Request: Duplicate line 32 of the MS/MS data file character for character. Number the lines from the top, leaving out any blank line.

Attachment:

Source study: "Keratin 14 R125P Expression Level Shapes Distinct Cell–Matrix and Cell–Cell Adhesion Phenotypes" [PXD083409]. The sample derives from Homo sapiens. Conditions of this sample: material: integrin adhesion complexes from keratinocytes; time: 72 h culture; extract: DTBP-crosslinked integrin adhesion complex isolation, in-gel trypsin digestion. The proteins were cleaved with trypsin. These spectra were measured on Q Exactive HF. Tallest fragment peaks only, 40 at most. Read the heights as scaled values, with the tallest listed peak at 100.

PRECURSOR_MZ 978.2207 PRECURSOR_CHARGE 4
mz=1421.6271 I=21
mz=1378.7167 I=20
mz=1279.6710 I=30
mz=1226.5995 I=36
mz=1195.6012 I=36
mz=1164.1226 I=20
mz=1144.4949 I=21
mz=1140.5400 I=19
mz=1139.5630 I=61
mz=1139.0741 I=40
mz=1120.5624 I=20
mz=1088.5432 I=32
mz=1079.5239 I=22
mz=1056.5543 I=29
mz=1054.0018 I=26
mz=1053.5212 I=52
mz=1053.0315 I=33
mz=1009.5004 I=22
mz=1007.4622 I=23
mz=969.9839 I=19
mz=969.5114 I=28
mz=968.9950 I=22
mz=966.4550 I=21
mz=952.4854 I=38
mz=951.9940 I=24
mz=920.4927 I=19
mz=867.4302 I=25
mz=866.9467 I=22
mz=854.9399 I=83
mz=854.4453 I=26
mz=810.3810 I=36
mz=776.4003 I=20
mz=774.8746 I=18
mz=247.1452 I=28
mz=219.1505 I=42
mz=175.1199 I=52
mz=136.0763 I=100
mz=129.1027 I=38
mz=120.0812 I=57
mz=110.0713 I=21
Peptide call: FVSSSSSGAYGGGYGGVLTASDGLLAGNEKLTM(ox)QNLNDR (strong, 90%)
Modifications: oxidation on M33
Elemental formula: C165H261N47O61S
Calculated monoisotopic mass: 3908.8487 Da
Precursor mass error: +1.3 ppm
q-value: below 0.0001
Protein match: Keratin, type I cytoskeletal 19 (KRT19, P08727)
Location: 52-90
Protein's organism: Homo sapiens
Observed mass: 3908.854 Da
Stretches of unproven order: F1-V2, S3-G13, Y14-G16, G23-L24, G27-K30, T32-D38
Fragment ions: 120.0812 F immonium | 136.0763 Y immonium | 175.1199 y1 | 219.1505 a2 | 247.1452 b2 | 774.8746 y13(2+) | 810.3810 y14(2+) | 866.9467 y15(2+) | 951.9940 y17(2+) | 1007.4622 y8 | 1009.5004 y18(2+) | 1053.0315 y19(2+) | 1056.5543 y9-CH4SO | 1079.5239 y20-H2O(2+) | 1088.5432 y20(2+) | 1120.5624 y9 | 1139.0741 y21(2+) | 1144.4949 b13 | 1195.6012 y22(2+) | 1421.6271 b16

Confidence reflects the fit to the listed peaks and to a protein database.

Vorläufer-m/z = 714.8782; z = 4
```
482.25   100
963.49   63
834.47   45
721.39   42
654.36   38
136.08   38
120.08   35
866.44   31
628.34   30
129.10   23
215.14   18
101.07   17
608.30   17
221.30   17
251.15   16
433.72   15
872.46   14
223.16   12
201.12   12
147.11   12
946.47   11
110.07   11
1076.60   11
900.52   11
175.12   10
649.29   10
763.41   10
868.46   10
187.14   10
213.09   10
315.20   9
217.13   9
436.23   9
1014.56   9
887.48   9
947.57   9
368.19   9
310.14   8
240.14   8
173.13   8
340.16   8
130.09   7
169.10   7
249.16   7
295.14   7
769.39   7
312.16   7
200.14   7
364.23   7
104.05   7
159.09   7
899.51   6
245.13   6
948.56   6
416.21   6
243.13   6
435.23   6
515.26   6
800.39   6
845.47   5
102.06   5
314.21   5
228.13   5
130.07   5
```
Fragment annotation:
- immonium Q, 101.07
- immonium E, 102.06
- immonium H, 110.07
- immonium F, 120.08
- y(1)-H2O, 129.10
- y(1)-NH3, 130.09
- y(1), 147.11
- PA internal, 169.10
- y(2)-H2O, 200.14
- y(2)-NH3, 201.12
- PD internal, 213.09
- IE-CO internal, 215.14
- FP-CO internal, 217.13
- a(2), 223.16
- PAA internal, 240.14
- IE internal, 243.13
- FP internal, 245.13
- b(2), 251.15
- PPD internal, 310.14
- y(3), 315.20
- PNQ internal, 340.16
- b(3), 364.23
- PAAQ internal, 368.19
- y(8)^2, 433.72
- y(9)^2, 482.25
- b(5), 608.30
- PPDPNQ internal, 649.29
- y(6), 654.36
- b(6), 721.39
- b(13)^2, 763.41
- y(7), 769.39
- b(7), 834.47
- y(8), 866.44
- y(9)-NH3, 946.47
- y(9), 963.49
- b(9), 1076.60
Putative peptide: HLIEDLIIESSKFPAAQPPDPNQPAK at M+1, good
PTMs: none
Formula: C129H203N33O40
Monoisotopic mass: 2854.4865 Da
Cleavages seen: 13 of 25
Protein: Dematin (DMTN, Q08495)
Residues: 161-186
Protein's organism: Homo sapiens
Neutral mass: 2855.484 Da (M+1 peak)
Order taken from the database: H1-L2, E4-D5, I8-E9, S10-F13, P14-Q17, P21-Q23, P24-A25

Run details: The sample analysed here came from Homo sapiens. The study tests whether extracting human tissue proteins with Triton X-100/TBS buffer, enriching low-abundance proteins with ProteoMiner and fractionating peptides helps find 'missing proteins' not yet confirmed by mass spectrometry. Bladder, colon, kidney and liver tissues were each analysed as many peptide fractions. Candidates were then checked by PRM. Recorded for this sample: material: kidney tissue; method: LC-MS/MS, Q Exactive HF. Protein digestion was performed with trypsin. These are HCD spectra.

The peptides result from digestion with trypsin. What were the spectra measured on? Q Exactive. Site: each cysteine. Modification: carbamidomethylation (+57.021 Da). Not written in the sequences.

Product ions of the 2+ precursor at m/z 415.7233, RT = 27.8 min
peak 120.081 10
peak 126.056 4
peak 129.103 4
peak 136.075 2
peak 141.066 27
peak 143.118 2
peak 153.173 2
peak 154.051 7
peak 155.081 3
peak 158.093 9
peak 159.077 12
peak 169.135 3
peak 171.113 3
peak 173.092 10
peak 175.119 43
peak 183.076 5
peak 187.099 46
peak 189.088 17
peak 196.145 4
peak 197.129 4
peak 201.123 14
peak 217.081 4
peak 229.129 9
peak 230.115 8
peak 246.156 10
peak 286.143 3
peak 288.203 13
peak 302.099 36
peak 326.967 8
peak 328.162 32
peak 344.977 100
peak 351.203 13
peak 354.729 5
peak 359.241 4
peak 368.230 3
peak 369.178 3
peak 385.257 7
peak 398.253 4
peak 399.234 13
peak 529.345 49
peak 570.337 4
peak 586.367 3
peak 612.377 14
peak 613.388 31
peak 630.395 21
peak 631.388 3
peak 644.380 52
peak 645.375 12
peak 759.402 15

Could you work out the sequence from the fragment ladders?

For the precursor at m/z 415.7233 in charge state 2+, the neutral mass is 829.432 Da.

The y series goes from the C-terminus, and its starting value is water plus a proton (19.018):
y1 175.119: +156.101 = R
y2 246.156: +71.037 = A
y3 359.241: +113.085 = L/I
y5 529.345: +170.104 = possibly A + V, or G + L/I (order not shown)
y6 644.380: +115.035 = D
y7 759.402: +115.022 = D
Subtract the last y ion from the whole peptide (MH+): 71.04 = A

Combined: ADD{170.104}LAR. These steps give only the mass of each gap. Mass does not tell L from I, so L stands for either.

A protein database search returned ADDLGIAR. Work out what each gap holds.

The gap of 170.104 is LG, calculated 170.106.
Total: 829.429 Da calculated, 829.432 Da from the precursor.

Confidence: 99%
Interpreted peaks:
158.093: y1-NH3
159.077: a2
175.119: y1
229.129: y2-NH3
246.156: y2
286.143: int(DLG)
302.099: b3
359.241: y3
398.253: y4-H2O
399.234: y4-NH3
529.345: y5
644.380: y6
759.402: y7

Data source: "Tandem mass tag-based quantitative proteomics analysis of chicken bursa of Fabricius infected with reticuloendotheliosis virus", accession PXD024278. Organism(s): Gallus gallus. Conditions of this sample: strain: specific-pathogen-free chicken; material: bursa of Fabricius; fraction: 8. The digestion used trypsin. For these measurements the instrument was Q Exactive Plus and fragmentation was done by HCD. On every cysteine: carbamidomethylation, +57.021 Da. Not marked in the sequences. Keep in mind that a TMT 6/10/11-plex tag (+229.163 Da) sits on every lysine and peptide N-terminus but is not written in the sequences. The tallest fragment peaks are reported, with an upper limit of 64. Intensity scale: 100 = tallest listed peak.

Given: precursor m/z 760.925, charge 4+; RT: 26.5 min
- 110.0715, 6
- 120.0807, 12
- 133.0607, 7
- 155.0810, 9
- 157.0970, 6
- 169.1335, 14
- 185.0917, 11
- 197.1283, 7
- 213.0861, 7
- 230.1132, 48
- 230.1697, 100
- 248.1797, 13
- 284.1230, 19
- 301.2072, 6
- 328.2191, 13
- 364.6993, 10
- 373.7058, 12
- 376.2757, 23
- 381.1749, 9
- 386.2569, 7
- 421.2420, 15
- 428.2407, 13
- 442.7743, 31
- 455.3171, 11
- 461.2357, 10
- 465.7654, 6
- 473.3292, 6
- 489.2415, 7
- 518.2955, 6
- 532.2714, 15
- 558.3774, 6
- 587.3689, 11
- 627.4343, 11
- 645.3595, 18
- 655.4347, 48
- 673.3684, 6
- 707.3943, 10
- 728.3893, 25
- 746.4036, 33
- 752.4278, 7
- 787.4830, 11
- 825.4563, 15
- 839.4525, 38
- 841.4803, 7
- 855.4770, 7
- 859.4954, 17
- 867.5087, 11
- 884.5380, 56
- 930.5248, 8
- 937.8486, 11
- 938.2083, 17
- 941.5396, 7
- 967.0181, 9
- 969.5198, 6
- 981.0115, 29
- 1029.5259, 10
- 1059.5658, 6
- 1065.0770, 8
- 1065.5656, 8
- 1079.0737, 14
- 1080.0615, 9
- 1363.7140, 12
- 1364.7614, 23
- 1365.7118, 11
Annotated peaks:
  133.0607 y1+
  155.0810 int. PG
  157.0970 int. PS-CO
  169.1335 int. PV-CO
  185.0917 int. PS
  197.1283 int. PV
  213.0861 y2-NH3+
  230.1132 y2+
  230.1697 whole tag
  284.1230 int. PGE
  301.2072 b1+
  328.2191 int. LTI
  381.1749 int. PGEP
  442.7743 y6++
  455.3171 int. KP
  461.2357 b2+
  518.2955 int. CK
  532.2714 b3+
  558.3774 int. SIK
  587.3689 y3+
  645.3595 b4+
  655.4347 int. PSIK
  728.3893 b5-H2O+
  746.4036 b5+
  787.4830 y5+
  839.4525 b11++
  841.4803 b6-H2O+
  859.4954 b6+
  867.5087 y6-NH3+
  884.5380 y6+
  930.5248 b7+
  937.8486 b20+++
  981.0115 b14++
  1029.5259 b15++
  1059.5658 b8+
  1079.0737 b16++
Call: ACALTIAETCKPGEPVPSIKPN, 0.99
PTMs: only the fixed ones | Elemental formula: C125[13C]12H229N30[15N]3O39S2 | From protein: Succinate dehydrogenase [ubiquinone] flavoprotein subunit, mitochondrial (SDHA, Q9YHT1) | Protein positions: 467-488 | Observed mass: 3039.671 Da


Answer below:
mz=854.4453 I=26